Mick’s strong interest in history has helped Y-12 work toward compliance with the National Historic Preservation Act, while also performing his primary duties related to the Clean Water Act. But his contributions to local history won’t stop there, despite his retirement.
Mick and his wife Teri, a semi-retired teacher and Mick’s high school sweetheart, will stay in Oak Ridge and remain active in the community. As a founding member of the Oak Ridge Heritage and Preservation Association, Mick plans to continue preserving and sharing Oak Ridge history. ORHPA recently opened the Oak Ridge History Museum at their headquarters in the Midtown Community Center on 102 Robertsville Road.
When asked about leaving Y-12 during its 75th anniversary, he said, “These occasions are a good time to reflect on our important role in United States and world history. I hope the interest in our history does not fade because there is still the need to preserve historic buildings, such as Beta 3 and 9731, which will help tell our remarkable history for years to come.” #y12turns75
Y-12 recently completed installation and startup testing of a new dual-stage paper disintegrator to better support site information security and sustainability practices. Now, 100 percent of Y-12’s sensitive and nonsensitive office paper is disintegrated on-site and available for recycling into compressed paper products.
Processing this paper on site reduces potential security risks. “The new disintegrator allows for expanded control of unclassified workrelated paper, ensuring all paper is properly destroyed,” said Marcia Baird, manager of Information Security.
Moreover, the new disintegrator system produces paper briquettes to be used by off-site recycling vendors to make compressed paper products, such as egg cartons. “Our old disintegrator cut paper into such small pieces that the paper fibers weren’t long enough to go through the recycling process,” said Jan Jackson, program manager for Sustainability and Stewardship. “The new dual-stage disintegrator system first shreds, then fine cuts paper, and finally compresses the disintegrated paper into recyclable briquettes.”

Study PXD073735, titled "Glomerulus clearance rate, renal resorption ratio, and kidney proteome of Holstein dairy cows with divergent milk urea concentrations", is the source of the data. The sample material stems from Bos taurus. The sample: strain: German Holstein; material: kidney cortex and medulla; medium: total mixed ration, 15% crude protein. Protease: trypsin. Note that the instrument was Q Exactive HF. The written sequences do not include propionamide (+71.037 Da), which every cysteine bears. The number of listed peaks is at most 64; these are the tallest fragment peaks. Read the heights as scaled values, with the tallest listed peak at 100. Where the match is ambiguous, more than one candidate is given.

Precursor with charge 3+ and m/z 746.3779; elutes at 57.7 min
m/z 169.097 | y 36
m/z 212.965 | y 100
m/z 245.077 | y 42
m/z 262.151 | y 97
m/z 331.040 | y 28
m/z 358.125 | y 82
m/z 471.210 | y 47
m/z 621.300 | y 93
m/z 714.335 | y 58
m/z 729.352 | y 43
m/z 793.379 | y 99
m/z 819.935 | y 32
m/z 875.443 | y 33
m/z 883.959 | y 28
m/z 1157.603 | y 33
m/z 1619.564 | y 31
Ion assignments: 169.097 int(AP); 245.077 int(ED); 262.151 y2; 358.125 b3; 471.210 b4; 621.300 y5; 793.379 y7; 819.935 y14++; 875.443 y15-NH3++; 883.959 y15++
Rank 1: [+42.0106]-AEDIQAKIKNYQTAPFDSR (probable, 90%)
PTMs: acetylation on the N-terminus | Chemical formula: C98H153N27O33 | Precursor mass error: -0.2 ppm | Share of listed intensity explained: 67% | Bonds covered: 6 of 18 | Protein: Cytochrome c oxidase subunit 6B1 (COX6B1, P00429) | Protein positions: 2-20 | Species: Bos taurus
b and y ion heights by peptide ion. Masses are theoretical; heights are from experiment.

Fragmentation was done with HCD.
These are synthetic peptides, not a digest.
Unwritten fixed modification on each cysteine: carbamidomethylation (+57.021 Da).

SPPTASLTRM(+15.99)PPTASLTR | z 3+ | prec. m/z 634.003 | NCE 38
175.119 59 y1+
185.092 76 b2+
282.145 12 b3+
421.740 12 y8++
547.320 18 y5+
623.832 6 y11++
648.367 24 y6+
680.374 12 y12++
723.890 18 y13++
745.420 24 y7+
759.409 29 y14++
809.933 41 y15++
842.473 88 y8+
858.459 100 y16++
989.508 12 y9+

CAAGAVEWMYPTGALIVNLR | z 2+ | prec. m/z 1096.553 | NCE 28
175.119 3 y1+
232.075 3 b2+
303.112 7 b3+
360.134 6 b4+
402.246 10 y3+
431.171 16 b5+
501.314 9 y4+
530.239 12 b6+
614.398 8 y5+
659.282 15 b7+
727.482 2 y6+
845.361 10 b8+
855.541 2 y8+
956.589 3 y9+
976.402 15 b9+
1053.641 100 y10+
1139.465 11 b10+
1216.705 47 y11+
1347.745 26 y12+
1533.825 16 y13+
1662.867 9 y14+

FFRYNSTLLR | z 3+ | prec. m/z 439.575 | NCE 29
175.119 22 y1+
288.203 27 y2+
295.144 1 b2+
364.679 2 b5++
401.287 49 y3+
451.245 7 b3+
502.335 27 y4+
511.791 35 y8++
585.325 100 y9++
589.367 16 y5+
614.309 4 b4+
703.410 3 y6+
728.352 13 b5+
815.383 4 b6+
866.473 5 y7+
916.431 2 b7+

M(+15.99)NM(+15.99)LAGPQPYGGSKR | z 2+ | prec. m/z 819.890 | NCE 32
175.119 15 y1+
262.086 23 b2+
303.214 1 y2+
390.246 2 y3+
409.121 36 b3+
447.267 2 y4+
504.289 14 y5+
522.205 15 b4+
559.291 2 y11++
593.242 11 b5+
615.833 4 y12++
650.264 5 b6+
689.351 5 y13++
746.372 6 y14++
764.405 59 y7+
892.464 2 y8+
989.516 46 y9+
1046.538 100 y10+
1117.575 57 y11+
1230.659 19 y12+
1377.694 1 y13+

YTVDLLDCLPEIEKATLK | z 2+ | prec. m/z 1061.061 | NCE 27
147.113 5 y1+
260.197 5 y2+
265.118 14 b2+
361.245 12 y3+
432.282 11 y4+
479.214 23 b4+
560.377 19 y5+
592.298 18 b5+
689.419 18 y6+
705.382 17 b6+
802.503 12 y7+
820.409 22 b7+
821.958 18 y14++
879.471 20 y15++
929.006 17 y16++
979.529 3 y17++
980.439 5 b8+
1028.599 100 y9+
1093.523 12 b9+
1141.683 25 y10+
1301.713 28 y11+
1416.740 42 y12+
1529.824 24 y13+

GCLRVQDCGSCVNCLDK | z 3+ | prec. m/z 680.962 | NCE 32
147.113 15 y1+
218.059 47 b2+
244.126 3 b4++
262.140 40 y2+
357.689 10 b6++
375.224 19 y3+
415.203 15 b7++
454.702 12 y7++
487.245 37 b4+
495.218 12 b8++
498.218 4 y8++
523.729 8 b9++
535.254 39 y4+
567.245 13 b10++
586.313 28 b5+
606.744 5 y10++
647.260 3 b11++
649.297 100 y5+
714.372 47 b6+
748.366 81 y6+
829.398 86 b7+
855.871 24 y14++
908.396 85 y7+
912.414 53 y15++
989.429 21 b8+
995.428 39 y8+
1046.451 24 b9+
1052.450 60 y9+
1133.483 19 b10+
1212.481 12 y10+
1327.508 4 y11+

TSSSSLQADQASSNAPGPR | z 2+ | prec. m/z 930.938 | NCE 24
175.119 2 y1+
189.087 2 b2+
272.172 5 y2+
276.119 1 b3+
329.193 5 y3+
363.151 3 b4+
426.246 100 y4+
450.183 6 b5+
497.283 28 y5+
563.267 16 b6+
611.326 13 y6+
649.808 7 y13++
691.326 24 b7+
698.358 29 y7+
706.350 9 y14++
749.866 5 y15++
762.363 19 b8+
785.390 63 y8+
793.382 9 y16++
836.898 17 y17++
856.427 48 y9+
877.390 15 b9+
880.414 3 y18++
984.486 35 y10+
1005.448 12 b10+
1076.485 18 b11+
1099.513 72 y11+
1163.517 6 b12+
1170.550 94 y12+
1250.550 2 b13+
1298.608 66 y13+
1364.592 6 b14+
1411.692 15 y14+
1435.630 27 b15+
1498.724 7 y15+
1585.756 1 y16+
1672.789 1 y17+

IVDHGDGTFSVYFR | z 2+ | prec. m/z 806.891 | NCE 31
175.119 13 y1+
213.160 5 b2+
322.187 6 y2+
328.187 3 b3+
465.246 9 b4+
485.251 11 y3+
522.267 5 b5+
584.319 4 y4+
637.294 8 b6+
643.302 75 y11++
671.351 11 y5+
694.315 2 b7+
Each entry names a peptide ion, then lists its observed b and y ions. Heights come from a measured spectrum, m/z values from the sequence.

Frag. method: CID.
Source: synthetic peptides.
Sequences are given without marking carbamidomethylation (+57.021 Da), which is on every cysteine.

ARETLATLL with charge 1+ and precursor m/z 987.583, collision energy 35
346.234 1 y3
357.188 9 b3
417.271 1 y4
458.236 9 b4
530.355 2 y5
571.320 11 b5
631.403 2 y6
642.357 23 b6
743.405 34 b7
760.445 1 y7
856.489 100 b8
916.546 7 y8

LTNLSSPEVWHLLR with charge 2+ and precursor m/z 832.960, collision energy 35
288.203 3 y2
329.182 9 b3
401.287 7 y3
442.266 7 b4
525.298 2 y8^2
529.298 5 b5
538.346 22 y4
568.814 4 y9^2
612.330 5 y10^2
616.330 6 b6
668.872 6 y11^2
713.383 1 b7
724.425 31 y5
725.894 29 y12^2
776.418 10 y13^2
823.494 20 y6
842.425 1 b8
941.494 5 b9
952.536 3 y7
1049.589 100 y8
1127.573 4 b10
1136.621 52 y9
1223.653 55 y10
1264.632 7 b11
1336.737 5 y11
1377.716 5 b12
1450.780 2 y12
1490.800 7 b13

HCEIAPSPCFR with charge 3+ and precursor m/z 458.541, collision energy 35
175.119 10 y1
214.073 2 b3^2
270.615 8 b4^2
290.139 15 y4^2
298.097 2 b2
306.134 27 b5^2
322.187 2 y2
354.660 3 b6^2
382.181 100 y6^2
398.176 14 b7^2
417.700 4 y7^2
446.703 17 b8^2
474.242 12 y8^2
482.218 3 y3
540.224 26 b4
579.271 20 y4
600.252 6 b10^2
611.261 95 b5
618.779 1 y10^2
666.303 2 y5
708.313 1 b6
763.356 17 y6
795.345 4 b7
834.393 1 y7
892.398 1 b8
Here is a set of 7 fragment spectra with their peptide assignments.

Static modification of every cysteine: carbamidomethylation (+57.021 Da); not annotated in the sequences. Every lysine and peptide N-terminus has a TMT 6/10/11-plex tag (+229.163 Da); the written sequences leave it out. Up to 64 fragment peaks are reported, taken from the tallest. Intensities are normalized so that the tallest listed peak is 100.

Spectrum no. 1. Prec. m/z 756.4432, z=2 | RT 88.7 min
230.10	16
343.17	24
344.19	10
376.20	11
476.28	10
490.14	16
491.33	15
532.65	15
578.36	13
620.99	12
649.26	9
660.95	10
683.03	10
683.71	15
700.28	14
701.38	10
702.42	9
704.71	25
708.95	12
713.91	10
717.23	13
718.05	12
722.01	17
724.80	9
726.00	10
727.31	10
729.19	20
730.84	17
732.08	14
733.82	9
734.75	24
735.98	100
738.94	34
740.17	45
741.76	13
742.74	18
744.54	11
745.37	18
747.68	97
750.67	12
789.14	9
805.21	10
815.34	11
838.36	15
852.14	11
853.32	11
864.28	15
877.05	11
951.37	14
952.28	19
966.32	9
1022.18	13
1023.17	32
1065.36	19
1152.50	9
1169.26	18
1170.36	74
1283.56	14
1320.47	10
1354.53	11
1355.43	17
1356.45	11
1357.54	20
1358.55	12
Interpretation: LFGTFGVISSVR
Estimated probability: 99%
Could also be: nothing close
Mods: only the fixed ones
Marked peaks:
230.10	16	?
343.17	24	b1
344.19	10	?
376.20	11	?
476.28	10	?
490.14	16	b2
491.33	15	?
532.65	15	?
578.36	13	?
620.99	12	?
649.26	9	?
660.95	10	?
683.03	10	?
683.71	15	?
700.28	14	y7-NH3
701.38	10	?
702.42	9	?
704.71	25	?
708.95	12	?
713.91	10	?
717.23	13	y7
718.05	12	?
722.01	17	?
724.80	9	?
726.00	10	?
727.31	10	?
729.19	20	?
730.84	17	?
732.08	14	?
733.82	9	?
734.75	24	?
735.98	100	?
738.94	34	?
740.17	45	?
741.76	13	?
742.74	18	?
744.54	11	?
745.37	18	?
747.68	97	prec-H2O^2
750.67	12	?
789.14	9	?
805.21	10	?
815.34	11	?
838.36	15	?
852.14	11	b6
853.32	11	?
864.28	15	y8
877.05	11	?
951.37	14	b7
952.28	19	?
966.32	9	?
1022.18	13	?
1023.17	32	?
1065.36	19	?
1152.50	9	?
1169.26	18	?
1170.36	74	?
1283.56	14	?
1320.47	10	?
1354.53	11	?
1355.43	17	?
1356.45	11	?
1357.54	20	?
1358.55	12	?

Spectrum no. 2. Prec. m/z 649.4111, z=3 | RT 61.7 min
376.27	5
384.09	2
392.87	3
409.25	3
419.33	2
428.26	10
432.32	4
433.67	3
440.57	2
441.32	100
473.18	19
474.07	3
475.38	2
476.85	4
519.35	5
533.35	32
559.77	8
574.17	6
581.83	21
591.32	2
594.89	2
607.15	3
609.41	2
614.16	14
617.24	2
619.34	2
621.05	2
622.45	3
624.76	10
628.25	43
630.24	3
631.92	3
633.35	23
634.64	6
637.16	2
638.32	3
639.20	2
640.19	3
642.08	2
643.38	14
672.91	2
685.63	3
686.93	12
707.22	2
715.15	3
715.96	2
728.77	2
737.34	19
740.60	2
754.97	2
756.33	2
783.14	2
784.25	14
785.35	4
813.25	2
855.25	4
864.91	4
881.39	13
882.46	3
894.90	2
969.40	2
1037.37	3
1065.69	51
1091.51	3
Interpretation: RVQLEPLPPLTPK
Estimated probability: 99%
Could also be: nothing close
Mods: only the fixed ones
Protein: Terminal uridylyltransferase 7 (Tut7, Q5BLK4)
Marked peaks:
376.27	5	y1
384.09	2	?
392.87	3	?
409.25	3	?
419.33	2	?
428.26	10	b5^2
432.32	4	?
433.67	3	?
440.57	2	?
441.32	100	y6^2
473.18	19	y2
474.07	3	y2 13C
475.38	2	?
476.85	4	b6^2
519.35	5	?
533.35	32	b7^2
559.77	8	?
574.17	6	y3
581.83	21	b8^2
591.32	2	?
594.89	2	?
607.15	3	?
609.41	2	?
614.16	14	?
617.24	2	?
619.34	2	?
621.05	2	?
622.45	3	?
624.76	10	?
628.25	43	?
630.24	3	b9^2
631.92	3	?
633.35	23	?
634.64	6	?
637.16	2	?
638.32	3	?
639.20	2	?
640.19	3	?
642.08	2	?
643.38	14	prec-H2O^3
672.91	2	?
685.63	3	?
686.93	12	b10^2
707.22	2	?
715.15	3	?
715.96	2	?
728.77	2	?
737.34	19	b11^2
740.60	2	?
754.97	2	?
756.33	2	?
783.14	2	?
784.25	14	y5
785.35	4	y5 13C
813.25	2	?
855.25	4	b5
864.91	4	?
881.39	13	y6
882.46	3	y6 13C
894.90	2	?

Y-12’s new disintegrator replaces equipment that had exceeded its design life and was no longer a reliable, cost-efficient option. The new disintegrator will process more than 300,000 pounds of paper annually, nearly doubling the quantity previously processed on-site.
It’s a go.
Y-12 recently received the Qualification Evaluation Release for the B61-12 Life Extension Program canned subassembly. Receiving this QER was the final step to authorize CNS to begin manufacturing and delivery of the program’s first production unit, scheduled for March 2019.
Y-12 Site Manager Bill Tindal said, “We are delivering a key contribution to global security through this program. I couldn’t be more proud of how all organizations pulled together to accomplish this difficult task.”
The way parts and materials will be ordered, handled, and distributed at Pantex and Y-12 is changing—instead of going out to get parts and tools from a vendor, the vendor is coming to us, and it’s not costing us anything—in fact, it’s saving taxpayer dollars.
Known as vendor-managed inventory, the concept basically brings the supplier and materials to the point of use, similar to having an on site storefront. It was piloted at the new John C. Drummond Center at Pantex where a catalog of 10,000 office supplies was reduced to 1,000 approved items that are delivered directly to the employee. Until the items are delivered to the worker, they are owned and managed by the supplier.
The savings come from bulk ordering, reducing redundant ordering by various departments as well as more costly emergency ordering. CNS does not own or pay for materials until they are issued to a work order or end user. The small business provider will manage the materials and ensure stock levels are maintained.
Once the tool crib station at Y-12 is up and running, a second station will be opened. Both the office supplies and the tool crib/parts models will eventually expand to include both sites.